Andrew Fischer: reflections after Brussels

Development Policy25 Jun 2009Andrew M. Fischer

After reading Andy Sumner’s article and then attending the policy forum I thought I would share some of my reflections on the issues that have been raised. It is important to recall that addressing poverty is not particularly antithetical with the so called ‘Washington Consensus’. Indeed, the World Bank dedicated its World Development Report specifically to the theme of poverty for the first time in 1990. Michael Lipton and Simon Maxwell (1992) famously called this the ‘New Poverty Agenda,’ which emerged in the midst of consensual euphoria in Washington, just after the fall of the Berlin Wall had wiped away bad memories from the 80s but before the debacles of the 90s caused the World Bank to run for cover under Good Governance and New Institutional Economics.

Poverty is actually quite comfortably explained within the analytical framework of the Washington Consensus by way of market imperfections. Poverty exists precisely because markets do not function efficiently, causing cracks (i.e. market failures) through which people fall. In most cases this is due (it is argued) to witless government interventions that cause countless economic distortions in need of structural adjusting. In the meantime, targeted safety nets are provided for those who fall through the cracks, provided they are deemed as deserving. The ‘Post Washington Consensus’ basically added the weakness of market-supporting institutions (i.e. insecure property rights, poor enforcement of contracts, corruption, etc) to the list of reasons why markets fail without fundamentally challenging the underlying logic.

In other words, talking about poverty does not necessarily signal a shift of paradigm. It is often symptomatic of a more conservative position that emphasises charity and paternalism, versus more progressive (i.e. redistributive) positions that emphasise equality and employment. This point was powerfully made by Marc Wuyts (2002) and is worth recollecting as we discuss the possibility of new paradigms emerging from the MDG agenda.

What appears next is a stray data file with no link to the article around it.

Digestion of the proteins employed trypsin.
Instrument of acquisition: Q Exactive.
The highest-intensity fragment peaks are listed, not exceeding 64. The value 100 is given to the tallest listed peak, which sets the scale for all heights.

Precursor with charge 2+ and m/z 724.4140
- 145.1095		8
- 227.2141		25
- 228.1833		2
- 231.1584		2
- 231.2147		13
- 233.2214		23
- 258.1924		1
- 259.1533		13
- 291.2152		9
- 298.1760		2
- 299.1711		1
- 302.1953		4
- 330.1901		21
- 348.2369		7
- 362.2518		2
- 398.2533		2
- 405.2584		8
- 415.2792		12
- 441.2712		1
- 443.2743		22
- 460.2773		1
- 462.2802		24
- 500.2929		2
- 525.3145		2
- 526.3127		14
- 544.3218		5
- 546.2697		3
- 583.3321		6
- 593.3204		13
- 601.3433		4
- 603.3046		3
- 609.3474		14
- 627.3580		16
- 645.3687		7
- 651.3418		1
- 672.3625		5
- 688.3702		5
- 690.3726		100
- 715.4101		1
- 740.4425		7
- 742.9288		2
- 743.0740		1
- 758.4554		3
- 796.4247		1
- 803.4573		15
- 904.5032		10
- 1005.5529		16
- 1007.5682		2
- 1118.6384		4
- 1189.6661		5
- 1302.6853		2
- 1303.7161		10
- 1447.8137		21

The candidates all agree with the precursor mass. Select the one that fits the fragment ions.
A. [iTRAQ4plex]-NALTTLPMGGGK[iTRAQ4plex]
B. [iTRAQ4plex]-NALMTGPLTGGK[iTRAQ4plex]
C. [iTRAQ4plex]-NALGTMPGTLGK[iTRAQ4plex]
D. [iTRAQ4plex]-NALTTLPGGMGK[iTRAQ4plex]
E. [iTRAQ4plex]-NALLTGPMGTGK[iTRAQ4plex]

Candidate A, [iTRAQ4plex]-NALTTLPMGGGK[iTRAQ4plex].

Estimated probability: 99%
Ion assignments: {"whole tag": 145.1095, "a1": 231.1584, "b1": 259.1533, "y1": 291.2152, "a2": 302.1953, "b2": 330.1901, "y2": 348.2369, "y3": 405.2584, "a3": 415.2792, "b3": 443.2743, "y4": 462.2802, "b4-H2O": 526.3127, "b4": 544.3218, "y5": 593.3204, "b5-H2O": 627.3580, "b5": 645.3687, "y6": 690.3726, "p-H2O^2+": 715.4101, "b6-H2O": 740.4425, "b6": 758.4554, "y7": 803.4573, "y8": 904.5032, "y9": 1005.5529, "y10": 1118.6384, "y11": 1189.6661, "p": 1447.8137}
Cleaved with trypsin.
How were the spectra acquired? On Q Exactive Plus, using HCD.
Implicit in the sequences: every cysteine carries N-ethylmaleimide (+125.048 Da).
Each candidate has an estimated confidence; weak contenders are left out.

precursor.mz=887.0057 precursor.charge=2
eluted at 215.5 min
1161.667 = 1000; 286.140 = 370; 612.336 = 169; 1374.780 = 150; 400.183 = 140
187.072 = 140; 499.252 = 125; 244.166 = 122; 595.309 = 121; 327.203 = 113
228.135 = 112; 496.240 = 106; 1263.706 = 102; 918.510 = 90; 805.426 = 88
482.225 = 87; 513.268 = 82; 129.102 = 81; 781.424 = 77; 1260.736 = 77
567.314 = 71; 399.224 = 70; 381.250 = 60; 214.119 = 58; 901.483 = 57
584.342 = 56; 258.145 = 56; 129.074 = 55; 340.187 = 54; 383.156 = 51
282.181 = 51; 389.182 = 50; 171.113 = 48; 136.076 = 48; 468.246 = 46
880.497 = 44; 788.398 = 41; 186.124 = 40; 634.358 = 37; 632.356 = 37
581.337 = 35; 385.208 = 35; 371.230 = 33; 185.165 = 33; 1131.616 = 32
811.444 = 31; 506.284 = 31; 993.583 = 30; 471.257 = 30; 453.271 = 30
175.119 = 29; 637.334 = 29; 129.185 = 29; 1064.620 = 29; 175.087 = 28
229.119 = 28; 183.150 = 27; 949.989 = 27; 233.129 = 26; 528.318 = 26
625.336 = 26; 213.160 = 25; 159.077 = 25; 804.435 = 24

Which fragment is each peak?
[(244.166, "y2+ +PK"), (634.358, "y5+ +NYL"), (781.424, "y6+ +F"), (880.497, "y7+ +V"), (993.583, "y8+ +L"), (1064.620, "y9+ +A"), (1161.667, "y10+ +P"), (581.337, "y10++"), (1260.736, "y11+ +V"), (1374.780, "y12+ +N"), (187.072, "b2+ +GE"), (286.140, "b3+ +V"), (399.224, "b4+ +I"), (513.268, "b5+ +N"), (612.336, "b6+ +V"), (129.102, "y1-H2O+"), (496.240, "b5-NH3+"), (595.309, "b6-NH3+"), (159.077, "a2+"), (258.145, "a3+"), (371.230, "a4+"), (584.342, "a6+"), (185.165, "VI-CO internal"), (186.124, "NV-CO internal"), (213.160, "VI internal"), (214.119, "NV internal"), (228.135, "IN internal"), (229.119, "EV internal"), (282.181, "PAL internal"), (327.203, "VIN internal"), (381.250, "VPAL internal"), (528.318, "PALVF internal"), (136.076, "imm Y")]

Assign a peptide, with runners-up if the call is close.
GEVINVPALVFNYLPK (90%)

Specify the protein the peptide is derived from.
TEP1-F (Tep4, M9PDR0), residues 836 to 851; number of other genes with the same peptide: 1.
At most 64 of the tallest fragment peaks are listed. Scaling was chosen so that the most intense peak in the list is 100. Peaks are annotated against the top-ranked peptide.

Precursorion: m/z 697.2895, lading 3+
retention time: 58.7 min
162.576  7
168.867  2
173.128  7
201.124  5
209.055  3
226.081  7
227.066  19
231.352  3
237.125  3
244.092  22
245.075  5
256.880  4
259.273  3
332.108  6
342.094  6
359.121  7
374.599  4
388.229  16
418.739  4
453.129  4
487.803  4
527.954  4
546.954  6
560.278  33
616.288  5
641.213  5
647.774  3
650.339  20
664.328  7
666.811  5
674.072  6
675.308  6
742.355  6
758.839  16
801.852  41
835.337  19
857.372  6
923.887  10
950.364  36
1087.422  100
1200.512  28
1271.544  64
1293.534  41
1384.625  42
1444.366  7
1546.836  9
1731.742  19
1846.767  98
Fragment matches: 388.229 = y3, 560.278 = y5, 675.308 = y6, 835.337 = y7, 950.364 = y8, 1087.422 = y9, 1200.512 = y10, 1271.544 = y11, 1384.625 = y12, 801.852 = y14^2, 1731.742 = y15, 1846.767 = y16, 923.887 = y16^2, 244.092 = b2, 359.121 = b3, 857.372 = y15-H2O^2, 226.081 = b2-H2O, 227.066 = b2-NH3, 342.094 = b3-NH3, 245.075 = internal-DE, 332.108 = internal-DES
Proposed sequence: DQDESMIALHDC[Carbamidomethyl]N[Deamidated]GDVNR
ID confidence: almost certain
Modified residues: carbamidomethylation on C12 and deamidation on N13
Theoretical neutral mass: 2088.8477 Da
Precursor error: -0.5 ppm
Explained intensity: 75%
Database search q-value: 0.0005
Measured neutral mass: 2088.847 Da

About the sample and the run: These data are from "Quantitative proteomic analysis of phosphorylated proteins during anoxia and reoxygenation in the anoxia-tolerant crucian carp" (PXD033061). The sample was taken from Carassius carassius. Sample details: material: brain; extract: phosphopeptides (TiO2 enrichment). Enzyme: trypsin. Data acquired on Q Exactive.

Similar tendencies exist in the more recent iterations of the poverty agenda. For example, multidimensional conceptions of poverty (which are not at all new, although they have come to be treated as such) can be easily co-opted into a supply-side policy paradigm, more or less Washington Consensus in nature, i.e. avoid demand management and focus instead on allowing supply to create its own demand, particularly through the operation of efficient markets. Hence strategies tend to focus excessively on education or microcredit while neglecting serious consideration of employment generation, particularly employment with decent wages and with terms negotiated by strong labour organisations. Rather, employment generation is vaguely evoked by way of ‘flexible labour markets’ (how much more flexible can informal labour markets get?), implying that firms should be free to fire as well as hire and wages should be free to fall as well as to rise (the advice is obviously not meant for tenured university economists). Keynes’ biggest battle in the 1930s was against this conventional wisdom that employment would improve if wages would be allowed to fall, which belies the shallowness of claims today that we are all Keynesians now.

Similarly, the recent turn towards conditional cash transfers and even wellbeing approaches also have the potential to be co-opted by supply-side strategies. The point is not that conditionality is inherently wrong or that wellbeing studies have no insights to offer, but that their adoption within the current paradigm has tended to reinforce a perspective that seeks the causes and/or solutions of poverty in the behaviour of poor people themselves, as if they don’t have enough to worry about already. The alternative is to see their behaviour as symptomatic of efforts to adapt and survive in the face of broader political and economic processes affecting their lives. It is in this sense that co-optation of the poverty agenda has drawn attention away from the responsibility of rich countries for poverty in poor countries, not simply in terms of the altruistic prerogative to provide aid but more importantly in terms of actually causing poverty.

Even rights-based approaches carry this propensity. Their advocacy of the ‘poorest first’ can be easily attributed as a rational for targeted social policy interventions, while their emphasis on justiciability tends to focus attention on national violations that are easy to name and shame, rather than international violations that are much less so (such as the health and education impacts of SAPs or later day PRSPs), if only because of the ideological fazing that surrounds the latter. I shall expand upon these thoughts in my next blog post.